"I look out there and I see my life ruined," Trahan, 53, said in his long Cajun drawl from the ocean-side deck at Artie's.
"There ain't no shrimping, there ain't no crabbing, there ain't no oystering. Well, the only thing I know is shrimping. That's all I know. Now you tell me: Where do I go from here? It's heartbreaking, baby."
A few blocks away, Dean Blanchard, owner of a seafood company that ships 15 million pounds a year of gulf shrimp and fish, gets up in the morning, walks to his empty warehouse, trudges back again, sits down in front of the TV and stares at CNN's oil spill coverage. Then he heads back to the warehouse.
"I'm just walking around in a circle, more or less," he said. "I don't know what to do. I never been this confused in my life."
While listless, oil-soaked pelicans may be the most memorable images of the Deepwater Horizon oil spill, the fishermen and business owners marooned along the Gulf Coast already are proving just as big a challenge for the mental health workers dispatched from Louisiana to Florida to help vaccinate against the fast-growing epidemic of despair.
The symptoms are well-documented: The Exxon Valdez oil spill in 1989 touched off a wave of suicides, domestic violence, bankruptcies and alcoholism in Alaska that created an entire literature on the unique and confounding psychology of technological disaster.
J. Steven Picou of the University of South Alabama, the author of much of the groundbreaking research on oil spill stress in Cordova, Alaska, now finds himself living 400 yards from the oily sands of Orange Beach, Ala. He has spent the last several weeks traveling to community forums and fishermen's organizations up and down the Gulf Coast, warning his neighbors of the dangers of isolation and anger.
"The first suicide occurred in Cordova four years after the spill. I try to explain to people, this is a marathon, and you have to try to stick together. And you have to try to take care of yourself," Picou said. "Don't become obsessed with sitting in front of the television watching this wellhead just gush thousands and thousands of gallons of oil into the Gulf of Mexico every minute."
Even politicians have admitted to feeling overwhelmed.
"I myself believe I am suffering PTSD," Rep. Charlie Melancon (D-La.) said June 3 as he stood before dozens of locals at a forum here. "I didn't realize how built up this all was within me." A few days earlier he had broken down in tears while speaking to the House Energy and Commerce Committee in Washington.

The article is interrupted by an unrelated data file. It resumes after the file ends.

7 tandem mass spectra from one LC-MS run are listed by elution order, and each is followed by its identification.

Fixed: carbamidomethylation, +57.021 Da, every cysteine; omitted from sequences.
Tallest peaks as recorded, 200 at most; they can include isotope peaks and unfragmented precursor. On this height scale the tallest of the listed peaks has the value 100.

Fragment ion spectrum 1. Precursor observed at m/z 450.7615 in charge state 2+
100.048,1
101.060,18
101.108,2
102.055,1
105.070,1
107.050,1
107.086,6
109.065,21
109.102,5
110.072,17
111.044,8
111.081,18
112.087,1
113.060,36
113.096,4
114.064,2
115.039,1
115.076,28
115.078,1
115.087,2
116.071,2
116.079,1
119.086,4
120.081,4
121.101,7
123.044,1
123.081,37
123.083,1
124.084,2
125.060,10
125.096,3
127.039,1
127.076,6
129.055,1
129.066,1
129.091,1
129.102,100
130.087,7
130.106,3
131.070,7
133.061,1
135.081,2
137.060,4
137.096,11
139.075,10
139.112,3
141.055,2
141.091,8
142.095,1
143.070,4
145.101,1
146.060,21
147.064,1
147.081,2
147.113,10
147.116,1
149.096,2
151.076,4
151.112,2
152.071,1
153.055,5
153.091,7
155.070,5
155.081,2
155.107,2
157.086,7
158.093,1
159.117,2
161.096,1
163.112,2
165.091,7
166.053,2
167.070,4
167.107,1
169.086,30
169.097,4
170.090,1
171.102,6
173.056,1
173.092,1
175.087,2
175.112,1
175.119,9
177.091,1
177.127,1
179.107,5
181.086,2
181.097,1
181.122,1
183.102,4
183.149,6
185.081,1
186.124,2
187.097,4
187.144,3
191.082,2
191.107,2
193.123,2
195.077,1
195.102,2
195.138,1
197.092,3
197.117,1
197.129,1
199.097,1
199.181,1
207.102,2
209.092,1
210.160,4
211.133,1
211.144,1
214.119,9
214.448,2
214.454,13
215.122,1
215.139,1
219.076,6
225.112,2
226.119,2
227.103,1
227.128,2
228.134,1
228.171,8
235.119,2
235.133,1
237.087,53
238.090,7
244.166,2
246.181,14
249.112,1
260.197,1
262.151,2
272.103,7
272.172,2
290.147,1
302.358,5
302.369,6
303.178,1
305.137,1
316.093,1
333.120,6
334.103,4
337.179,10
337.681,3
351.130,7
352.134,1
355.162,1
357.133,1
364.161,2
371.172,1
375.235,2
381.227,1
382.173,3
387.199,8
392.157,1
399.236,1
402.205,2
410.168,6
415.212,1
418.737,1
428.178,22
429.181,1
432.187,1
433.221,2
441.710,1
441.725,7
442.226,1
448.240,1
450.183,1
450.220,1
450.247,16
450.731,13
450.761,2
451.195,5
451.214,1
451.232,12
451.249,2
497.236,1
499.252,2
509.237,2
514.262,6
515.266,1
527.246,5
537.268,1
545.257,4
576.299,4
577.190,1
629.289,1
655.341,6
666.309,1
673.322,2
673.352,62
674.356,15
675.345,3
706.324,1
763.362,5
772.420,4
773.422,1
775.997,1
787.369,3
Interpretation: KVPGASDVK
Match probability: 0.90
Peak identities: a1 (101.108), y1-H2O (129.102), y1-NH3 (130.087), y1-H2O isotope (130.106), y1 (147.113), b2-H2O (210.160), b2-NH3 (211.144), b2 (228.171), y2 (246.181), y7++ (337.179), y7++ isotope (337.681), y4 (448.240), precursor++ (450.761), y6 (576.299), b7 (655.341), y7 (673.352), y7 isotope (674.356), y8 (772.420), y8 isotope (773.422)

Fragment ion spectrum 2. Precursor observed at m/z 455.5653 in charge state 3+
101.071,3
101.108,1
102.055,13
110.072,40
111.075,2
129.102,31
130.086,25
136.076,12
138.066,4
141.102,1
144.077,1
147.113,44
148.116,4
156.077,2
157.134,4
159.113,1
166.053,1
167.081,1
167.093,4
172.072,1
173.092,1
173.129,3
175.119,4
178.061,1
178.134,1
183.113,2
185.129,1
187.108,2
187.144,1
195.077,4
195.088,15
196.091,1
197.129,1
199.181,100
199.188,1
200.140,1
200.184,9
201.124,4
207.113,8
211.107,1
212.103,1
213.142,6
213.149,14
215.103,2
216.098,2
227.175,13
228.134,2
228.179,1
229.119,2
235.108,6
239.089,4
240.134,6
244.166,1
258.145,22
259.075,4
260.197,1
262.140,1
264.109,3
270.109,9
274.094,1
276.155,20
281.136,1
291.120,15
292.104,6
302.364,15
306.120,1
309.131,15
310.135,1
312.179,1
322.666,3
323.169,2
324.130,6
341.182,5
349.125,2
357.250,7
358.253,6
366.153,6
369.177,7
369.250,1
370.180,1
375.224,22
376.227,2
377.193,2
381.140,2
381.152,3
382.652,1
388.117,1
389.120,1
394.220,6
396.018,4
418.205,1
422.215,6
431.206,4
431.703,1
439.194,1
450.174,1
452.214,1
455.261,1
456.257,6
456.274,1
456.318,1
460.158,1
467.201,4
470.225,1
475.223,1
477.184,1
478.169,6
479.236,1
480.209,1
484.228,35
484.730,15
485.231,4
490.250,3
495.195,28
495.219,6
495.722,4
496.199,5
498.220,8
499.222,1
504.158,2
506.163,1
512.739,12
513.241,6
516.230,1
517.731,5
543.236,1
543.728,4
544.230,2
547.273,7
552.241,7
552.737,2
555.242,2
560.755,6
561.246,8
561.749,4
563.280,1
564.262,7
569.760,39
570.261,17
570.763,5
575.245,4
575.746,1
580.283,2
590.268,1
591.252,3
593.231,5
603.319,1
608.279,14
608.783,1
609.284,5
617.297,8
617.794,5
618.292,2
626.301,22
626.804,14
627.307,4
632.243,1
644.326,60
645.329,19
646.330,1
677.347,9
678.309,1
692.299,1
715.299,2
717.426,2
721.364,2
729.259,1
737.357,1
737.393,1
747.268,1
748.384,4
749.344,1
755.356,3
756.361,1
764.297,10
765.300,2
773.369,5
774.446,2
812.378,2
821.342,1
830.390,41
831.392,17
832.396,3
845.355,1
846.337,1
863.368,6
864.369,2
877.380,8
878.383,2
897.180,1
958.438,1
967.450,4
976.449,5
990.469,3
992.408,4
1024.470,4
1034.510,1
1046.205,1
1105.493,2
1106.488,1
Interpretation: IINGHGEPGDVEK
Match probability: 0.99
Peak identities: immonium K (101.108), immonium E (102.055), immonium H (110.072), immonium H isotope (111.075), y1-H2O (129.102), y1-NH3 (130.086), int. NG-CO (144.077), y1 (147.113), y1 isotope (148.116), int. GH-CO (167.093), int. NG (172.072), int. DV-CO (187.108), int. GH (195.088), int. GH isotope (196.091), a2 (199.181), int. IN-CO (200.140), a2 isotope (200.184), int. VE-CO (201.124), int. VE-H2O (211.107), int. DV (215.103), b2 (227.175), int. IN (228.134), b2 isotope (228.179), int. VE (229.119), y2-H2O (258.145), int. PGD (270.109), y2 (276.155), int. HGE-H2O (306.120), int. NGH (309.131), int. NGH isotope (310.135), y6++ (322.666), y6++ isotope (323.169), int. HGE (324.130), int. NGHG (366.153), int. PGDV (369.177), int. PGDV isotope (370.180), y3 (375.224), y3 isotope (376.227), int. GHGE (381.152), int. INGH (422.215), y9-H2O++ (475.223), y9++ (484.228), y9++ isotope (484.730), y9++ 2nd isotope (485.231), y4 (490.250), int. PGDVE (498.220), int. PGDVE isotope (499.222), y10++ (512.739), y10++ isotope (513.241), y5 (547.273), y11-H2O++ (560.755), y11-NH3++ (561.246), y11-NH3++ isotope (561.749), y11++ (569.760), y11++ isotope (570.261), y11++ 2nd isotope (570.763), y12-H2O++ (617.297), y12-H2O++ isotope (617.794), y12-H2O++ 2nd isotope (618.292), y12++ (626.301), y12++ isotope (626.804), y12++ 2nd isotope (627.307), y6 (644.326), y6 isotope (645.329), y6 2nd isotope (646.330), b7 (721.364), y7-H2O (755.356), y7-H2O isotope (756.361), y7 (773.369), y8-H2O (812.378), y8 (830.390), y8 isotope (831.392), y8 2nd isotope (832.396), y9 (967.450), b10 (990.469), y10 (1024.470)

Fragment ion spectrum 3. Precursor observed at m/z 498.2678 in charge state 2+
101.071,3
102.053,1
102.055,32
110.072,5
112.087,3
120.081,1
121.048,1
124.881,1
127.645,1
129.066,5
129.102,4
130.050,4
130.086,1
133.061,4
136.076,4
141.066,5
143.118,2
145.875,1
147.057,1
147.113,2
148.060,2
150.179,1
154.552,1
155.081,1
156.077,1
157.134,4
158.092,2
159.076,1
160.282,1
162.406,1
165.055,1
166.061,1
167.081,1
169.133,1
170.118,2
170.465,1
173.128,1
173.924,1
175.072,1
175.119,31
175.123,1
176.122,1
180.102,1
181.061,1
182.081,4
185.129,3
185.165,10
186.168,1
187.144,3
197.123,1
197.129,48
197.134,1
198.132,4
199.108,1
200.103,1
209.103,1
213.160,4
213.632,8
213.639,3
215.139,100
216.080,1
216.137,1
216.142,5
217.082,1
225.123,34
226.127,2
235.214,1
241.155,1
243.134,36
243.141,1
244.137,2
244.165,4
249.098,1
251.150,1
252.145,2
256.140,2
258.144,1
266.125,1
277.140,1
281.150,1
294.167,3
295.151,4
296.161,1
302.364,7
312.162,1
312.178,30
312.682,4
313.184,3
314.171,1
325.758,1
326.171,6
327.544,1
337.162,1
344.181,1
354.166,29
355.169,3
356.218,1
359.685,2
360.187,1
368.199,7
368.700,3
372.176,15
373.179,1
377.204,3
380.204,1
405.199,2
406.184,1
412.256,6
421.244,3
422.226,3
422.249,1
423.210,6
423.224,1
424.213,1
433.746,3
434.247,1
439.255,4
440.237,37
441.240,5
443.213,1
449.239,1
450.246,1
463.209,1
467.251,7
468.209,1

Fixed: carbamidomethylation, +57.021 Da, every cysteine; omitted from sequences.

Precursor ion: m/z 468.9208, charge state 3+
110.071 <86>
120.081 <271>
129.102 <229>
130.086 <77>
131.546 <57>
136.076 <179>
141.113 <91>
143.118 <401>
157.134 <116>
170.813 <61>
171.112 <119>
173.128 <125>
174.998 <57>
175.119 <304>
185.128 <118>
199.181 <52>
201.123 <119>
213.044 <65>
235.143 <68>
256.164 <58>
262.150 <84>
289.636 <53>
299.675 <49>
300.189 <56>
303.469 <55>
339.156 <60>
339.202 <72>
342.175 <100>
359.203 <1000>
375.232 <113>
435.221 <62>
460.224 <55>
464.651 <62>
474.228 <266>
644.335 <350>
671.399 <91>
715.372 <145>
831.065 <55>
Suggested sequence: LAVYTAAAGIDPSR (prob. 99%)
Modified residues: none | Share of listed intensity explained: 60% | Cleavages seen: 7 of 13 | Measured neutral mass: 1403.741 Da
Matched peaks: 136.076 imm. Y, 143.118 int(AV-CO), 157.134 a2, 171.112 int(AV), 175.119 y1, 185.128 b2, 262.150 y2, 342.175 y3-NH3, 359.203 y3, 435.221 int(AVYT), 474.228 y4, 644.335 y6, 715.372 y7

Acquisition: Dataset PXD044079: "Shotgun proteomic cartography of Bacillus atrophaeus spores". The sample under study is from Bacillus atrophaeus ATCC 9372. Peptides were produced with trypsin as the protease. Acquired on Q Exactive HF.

Stop at any marina or cafe along the coast of Louisiana, and the stories are numbing in their similarity and improbable in their misfortune: homes washed away in Hurricane Katrina, rebuilt, flooded again during Hurricane Gustav. And now this.
"After Katrina and Rita, it was pretty bad. We were closed like three months to get everything repaired and reopened. And then Gustav and Ike. And after that, we were ready to reopen again, and unfortunately the store caught fire," said Don Griffin, who owns Griffin's Marina and Ice, a fishing supply shop in Leeville.
"And then the oil spill came along," he said. "At this point, we're just waiting for the day that comes when we might have the end in sight."
Louisiana officials in December had shut down the last of Louisiana Spirit, the massive mental health response network associated with Hurricane Katrina. Now, they're rushing to reopen it with part of $300 million in social service funds the state has requested, but not yet received, from BP.
"Typically in a natural disaster, there's a very clear onset of the event and closure of the event. The hurricane passes through, and it may have left horrible destruction, but you can basically say, this is what our destruction amounts to. But with this oil spill disaster, there are no boundaries around it," said Anthony Speier, who is overseeing the program for the state Office of Mental Health.
"The hurricane was an act of God. It's a little bit easier to take. You can only be angry with God for so long," said Elmore Rigamer, a psychiatrist who is state medical director of Catholic Charities, which is working closely with Louisiana to send counselors into seaside communities.
"But this -- the more we understand that this could have been prevented, and this was just a failure of corporate ethics in terms of profit, really, overriding responsibility, this makes it really difficult to take," Rigamer said.
He has found it "heartbreaking" figuring out how to advise backwoods fishermen who have never known any place but the bayou and the sea.